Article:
Real-life “Wolf of Wall Street” character goes lone wolf to sell $43M home

Alan Wilzig trying to sell Tribeca condo without a broker; paid $4.5M for property

From left: Alan Wilzig and 3 Hubert Street in Tribeca
From left: Alan Wilzig and 3 Hubert Street in Tribeca

Turns out the real-life inspiration for a minor character in Martin Scorsese’s “The Wolf of Wall Street” isn’t afraid to break away from the pack.

Entrepreneur and semi-professional race car driver Alan Wilzig, who is depicted in the pool-party scene from the 2013 movie introducing Leonardo DiCaprio’s character to his future wife, is shopping his tricked-out Tribeca condo/townhouse without the assistance of a broker.

The for-sale-by-owner listing posted on yesterday is asking $43.5 million for the two-story maisonette at 3 Hubert Street.

“Feel free to share this with your luxury real estate friends for anyone interested in a Manhattan super-residence,” Wilzig posted on his Facebook account. “All brokers protected. I have no problem paying or sharing in paying a commission(s) – but I’m not willing at the present time to grant an exclusive with any one broker or firm. (Especially since a dozen of my good friends are all NYC brokers.)”

Wilzig famously took to Facebook last year to rail against his “nerdy” portrayal in the movie. He criticized Scorsese for leaving out the fact that Wilzig had arrived at the party in his red Ferrari Testarossa.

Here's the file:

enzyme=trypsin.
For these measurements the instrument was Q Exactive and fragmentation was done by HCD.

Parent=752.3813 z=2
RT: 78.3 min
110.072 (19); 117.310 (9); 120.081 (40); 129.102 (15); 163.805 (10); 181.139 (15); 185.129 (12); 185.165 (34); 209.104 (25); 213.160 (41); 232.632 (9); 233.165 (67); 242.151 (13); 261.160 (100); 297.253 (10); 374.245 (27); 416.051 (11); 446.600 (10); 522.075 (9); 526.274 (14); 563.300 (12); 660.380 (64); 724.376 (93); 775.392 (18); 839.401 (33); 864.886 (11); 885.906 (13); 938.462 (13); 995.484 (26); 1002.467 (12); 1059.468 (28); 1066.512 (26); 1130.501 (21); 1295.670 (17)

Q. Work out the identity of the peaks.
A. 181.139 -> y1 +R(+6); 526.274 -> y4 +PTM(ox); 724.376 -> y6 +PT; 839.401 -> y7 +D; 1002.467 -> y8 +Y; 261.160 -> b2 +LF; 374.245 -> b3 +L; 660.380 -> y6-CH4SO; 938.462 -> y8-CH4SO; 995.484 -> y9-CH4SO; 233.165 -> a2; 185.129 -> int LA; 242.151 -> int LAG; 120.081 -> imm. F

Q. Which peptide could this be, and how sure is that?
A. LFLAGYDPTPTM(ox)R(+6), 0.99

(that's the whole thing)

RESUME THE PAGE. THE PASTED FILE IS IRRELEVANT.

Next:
The 7,500-square-foot Tribeca home is decked out with motorcycles and racing memorabilia and includes a 2,500-square-foot roof deck, private backyard, 6 bedrooms, 5 1/2 baths and an attached garage. Sandwiched in between two 17-story buildings, the home offers the privacy of a townhouse with the convenience of a doorman building.

But those are just the standard features. Inside, the finishing touches include an eight-person hot tub, alligator-wrapped hand rails, a lighting system that bathes the home in different-colored hues, tanning bed, 550-gallon fish tank and bullet-proof glass.

Those embellishments, however, may not fit every buyer’s fancy.

Sign Up for the undefined Newsletter

Douglas Elliman broker Toni Haber said that at $5,800 per square foot she thinks Wilzig’s pricing is “optimistic for what it is,” considering the home’s décor many not have universal appeal.

She also, maybe expectedly, advised Wilzig to enlist the services of a professional.

“Often times sellers feel they are saving on the commission and I can’t tell you how many times I have seen them take less or get less because it’s not their skill set,” Haber wrote via email. “So at the end of the day it’s penny wise and pound foolish, in most cases.”

Wilzig, who formerly ran his father’s New Jersey-based bank that was bought out in 2004, was co-owner of the former Kutsher’s Tribeca restaurant that was just a few blocks away from the condo.

The husband and father of two owns a second home in the town of Taghkanic in the Hudson River Valley, where he upset neighbors by building a race track. The family plans to move north and find a rental in the Soho area after selling in the city.

Wilzig bought his Tribeca home for $4.53 million back in 2005, and explained on Facebook that he’s ready to sell in part because “Tribeca has become so ‘fancy’ that it feels a lot more like the Upper East Side than 2000 when we moved down here.”

He added: “It’s time to let some hedge-fund guy who makes $40M every 6 months have it … or some Russian billionaire.”

Correction: A previous version of this article incorrectly identified the location of the Wilzig’s second home with a race track. It is in Taghkanic, N.Y.